Russian ride-hailing startups inDriver challenges Uber and Bolt Market Dominance.
- July 10, 2019
- Posted by: Lead Contributor
- Category: Uncategorized
Uber and Taxify are multibillion-dollar companies and are the top competing rivals in over 20 cities on the continent of Africa, for both the car and motor-cycle hailing market share.
Several months ago, inDriver, a five-year-old Russian based ride-hailing company, who recently launched in Arusha, Tanzania last November has since expanded into Nairobi, Johannesburg and Cape Town.
inDriver is aiming to launch in more African countries like Nigeria, Kenya, Ghana, Zimbabwe, Uganda and Namibia.
Unlike the established model used by Uber and Bolt, which includes estimated fares and automatic pairing between drivers and riders,
inDriver, on the other hand, is differentiating itself with the element of increased choice. inDriver allows riders to propose fare for their trips based on pre-approved rates. Close-by drivers who receive notice of the ride request can accept the price or respond with counter-offers (an old trading method known as price haggling). A prospective rider will only proceed to pick a preferred driver based on their agreed fare or driver rating.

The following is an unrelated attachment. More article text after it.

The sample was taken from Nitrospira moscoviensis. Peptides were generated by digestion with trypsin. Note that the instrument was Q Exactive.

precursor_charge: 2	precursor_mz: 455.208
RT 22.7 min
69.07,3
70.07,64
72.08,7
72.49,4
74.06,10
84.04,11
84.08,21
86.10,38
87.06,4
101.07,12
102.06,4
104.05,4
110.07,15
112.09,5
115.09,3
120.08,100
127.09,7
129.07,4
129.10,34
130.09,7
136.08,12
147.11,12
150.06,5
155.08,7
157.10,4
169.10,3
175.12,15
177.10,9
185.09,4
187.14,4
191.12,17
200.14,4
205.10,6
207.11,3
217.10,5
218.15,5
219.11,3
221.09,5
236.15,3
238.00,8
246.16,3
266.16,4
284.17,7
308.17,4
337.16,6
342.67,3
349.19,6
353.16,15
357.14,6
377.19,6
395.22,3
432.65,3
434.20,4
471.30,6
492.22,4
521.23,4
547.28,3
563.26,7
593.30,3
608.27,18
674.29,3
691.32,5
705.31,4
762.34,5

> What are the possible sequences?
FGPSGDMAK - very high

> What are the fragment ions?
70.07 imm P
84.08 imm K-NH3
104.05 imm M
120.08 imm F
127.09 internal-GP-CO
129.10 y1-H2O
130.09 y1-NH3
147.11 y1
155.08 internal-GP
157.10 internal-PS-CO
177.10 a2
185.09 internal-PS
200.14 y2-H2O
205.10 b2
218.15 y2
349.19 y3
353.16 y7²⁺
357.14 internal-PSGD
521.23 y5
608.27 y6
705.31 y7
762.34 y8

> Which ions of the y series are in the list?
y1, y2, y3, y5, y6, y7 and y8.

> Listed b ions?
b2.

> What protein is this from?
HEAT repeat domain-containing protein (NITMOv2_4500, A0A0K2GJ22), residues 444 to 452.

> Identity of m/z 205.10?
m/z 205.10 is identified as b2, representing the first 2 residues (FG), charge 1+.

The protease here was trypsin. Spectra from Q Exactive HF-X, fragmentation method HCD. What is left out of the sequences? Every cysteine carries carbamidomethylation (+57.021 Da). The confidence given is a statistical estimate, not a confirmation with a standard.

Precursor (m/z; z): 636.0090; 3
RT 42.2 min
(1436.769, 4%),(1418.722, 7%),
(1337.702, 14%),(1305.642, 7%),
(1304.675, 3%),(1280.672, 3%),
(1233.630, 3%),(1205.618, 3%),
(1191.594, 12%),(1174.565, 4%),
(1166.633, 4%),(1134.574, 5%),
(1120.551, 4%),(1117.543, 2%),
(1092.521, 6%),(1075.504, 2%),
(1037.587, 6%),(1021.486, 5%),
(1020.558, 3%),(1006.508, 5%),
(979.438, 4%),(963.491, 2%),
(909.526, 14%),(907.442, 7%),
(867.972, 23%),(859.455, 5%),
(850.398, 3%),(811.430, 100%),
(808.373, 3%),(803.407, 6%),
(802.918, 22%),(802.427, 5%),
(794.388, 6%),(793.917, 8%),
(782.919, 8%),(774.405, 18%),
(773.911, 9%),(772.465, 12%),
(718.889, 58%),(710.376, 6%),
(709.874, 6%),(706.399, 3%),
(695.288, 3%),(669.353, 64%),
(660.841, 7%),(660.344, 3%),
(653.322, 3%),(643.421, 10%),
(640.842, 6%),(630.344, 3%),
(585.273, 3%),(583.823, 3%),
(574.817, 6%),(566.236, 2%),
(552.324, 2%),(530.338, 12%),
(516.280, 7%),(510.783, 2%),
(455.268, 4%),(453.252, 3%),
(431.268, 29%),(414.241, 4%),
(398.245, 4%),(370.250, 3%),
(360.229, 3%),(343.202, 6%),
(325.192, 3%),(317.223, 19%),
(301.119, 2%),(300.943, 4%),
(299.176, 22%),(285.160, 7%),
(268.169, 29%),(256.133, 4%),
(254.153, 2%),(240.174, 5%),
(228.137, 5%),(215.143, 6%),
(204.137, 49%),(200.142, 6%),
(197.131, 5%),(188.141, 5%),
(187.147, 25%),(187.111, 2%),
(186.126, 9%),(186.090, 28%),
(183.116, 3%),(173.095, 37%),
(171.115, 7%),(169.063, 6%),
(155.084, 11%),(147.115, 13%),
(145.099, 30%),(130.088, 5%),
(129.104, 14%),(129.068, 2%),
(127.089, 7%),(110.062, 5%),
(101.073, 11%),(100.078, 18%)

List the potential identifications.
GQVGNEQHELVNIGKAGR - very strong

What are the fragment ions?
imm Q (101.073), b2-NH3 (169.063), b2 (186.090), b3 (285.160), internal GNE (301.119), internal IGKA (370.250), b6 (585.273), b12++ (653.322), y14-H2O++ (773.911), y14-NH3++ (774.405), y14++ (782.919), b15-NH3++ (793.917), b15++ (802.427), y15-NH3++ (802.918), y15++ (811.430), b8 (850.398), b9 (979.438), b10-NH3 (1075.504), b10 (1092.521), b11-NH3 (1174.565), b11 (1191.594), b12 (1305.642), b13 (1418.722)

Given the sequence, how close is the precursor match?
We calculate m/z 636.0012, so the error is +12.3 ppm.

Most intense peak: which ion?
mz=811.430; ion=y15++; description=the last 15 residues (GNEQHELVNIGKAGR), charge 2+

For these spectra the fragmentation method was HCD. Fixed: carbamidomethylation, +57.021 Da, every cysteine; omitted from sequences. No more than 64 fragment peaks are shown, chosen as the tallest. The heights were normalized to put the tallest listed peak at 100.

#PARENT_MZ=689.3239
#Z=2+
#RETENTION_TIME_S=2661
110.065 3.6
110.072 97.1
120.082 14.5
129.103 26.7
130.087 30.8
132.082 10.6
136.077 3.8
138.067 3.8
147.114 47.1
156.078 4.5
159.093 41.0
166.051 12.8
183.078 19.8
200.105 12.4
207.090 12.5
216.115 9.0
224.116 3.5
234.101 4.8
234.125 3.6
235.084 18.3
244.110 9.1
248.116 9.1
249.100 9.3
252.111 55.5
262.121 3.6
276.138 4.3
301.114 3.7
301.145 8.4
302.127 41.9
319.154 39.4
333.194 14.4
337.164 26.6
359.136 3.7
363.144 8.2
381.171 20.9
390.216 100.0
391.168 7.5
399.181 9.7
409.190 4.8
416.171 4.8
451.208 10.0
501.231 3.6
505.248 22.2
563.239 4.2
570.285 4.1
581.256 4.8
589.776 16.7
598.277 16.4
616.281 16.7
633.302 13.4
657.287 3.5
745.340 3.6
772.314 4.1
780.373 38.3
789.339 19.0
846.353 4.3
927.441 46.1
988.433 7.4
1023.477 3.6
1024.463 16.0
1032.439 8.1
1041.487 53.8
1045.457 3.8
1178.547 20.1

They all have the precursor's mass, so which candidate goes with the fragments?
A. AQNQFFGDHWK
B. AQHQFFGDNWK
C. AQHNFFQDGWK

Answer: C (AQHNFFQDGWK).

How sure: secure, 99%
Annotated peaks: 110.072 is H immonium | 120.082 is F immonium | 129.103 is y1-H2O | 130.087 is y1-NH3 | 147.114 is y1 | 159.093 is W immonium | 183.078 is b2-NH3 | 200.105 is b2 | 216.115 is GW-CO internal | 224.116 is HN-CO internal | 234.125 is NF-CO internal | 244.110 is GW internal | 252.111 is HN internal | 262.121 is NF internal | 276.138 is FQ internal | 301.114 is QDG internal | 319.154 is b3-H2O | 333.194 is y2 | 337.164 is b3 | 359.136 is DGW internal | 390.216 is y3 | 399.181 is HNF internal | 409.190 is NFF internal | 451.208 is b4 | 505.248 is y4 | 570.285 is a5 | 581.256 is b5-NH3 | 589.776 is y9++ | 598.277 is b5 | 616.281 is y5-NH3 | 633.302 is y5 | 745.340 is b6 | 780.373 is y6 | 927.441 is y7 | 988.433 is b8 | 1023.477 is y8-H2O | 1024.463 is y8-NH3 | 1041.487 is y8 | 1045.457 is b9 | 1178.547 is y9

The company said it aims to boost its driver supply with several incentives rapidly. InDriver pitch to drivers was an initial six-month period without charging any form of commissions after which is estimated to cost the drivers just 5% to 8% in commissions, and this rate is lesser than what Uber (around 25%) or Bolt (about 15%) offers.
The rivalry to lure drivers is a fundamental part of the ride-hailing model given the lack of uniqueness. Drivers can sign up for competing platforms; this allows them to work longer and grow their revenue with ride-hailing companies that offer the best incentives.
The never-ending competition for drivers also comes with a warning as winning them over is only through incentives, and will likely entail long-term subsidizing for customer rides with promotions to improve drivers’ earnings at the company’s cost. The Uber’s filing documents before its blockbuster IPO showed, the company’s most significant expense amid massive losses globally is its “cost of revenue,” this is a category that includes incentives paid to drivers.